How to Cold Smoke at Home
My husband always knows what to buy me for Christmas. It is always something food related. First there was the Kenwood; next came the cheese making kit; and this year, a gadget for cold smoking. I have dabbled with hot smoking before, which imparts a great smokey flavour while cooking the produce, but what I’ve been longing to do is impart that smokey flavour without cooking. Cold smoking will enable me to create delights such as smoked salmon, cheese, nuts and butter. Some of the Masterchef girls have also suggested that I might like to smoke white chocolate!
The idea behind the smoker is you make smoke; cool it down; pass it over food. The claims of the A Maze N Pellet smoker is that it produces very little heat so can be used on the grill for smoking. We tried it in a dustbin. Admittedly, it was a fairly hot day, but the temperature in the bin still rose to 40 degrees Celsius. Those sort of temperatures were fine for the ricotta I was smoking but would not be good for salmon. Here are the photos from the smoking adventure part 1.
The home smoker part 2 involved 2 dustbins and a drain pipe. The smoke generator is placed in the first dustbin. The first dustbin is then attached to the second dustbin with a short length of drain pipe. The second dustbin contains the the cooling rack that the food is placed on. The bin with the smoke generator also needs a couple of holes at the bottom to allow the air to circulate. With the bin lid on this creates a nice little smoke haven. The pellets that you buy to go in the smoke generator burn for a surprisingly long time, so long as the external air temperature is not too high, you should be able to cold smoke quite effectively.
So far I have smoked ricotta and cheddar. I am waiting for a cool enough evening to try the salmon. The ideal temperature for cold smoking salmon is 12C so I really need to wait for Autumn. I probably could get away with temperatures up to about 20C but anything much higher and you are getting into the realms of hot smoking.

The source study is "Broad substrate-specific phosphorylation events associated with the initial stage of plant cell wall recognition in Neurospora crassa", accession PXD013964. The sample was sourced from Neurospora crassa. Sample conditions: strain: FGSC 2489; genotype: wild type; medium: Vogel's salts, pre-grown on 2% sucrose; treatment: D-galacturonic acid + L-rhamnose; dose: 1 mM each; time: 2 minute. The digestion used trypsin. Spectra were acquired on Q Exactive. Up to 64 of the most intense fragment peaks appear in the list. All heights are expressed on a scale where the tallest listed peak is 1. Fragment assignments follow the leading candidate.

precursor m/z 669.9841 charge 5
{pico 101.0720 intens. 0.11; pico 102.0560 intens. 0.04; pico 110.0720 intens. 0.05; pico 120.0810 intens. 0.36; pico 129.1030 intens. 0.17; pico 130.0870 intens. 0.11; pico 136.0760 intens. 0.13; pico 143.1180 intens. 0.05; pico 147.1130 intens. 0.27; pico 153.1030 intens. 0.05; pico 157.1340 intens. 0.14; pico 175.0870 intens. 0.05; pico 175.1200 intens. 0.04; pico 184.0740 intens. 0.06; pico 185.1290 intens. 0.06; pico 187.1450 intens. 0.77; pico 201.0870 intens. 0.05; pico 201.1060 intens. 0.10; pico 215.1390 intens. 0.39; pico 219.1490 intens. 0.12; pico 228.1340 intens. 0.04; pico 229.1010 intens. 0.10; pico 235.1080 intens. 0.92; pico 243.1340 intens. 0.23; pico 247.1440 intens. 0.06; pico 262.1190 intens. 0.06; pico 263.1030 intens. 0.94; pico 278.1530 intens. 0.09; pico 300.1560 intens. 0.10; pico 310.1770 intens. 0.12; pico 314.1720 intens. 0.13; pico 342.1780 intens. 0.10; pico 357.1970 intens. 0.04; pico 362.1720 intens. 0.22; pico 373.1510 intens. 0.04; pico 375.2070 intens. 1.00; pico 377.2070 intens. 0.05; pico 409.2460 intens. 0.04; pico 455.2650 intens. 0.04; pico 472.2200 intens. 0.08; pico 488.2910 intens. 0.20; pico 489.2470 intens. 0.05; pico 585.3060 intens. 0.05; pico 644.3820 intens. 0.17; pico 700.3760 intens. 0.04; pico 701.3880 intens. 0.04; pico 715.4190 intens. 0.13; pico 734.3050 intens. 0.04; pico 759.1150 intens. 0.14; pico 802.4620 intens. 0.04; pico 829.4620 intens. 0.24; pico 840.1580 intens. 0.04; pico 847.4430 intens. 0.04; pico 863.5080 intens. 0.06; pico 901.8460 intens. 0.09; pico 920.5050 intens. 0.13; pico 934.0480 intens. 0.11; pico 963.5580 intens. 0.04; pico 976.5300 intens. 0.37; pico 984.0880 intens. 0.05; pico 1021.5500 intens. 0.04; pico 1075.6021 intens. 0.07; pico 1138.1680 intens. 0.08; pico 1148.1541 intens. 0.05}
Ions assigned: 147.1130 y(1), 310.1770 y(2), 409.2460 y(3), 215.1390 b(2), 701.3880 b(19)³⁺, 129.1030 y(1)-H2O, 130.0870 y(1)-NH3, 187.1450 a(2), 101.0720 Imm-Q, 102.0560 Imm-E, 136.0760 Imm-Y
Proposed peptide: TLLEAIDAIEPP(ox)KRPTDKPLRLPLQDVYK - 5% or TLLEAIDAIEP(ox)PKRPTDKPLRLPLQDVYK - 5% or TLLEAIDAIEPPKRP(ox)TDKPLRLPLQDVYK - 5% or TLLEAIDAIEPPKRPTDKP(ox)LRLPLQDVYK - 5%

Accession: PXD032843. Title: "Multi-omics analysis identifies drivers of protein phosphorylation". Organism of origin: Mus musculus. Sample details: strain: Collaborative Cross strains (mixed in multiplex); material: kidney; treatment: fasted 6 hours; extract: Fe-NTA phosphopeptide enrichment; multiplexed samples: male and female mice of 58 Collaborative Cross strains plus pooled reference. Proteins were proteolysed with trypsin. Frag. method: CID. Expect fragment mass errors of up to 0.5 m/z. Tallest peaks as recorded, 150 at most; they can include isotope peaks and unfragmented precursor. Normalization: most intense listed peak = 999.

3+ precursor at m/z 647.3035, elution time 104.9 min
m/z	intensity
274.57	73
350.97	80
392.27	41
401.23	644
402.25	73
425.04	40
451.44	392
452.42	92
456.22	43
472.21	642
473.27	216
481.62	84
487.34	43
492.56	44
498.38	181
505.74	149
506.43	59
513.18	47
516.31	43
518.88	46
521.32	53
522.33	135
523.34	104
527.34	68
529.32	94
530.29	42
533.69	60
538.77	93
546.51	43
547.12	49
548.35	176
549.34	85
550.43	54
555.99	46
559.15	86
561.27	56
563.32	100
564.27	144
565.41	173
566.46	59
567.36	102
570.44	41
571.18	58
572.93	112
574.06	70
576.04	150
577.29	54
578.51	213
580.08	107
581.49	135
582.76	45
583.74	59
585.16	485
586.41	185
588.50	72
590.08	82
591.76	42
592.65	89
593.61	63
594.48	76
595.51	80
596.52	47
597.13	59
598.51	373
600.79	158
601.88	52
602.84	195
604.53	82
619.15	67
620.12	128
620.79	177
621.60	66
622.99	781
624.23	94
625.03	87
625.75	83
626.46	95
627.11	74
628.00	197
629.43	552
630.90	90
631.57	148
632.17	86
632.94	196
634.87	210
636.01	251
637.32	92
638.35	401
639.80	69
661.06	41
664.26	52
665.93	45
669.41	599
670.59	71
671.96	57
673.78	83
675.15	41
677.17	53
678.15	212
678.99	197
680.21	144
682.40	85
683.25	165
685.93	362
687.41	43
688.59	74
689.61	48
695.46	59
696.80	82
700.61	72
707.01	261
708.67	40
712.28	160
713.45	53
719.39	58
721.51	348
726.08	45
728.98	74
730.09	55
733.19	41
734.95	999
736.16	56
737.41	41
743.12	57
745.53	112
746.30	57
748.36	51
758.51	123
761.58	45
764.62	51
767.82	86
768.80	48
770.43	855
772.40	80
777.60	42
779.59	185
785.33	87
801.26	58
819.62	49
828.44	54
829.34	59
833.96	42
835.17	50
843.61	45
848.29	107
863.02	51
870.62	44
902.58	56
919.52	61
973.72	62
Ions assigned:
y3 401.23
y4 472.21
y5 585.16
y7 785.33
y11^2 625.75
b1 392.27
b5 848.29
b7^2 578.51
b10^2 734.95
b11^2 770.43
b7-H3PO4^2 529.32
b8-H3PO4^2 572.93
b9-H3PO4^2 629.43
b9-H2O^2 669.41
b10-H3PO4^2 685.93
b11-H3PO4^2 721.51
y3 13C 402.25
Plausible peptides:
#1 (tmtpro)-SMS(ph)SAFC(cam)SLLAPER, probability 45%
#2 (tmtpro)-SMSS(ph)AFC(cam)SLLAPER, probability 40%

In order to smoke the ricotta, I made some whey ricotta, following this recipe but with an increased amount of milk. The ricotta has to be firm to smoke, but I like the creamy flavour of whey ricotta, so I followed my recipe but with equal amounts of whey to milk. I also increased the vinegar to 50ml to compensate for the increase in liquid.
In order to make the cheese firm enough for smoking I drained it in a ricotta basket, flipping after a couple of hours, then lightly pressing for a couple of hours.
Once pressed the ricotta needs to be air dried. This is the most important aspect of hot or cold smoking. The smoke needs a dry surface, or pellicle, to stick to. This usually takes about 24 hours, basically the cheese needs to be dry to the touch.
The ricotta was smoked, using oak pellets, for 4 hours. That provided a distinctly smoked, but not too dry cheese. A pleasant surprise as I was expecting it to have the texture of a baked ricotta, but it was definitely still an uncooked cheese.
I enjoyed it so much I have also smoked a piece of cheddar. Unfortunately, cheddar takes a few months to age, so you’ll have to wait a while to see how that turned out.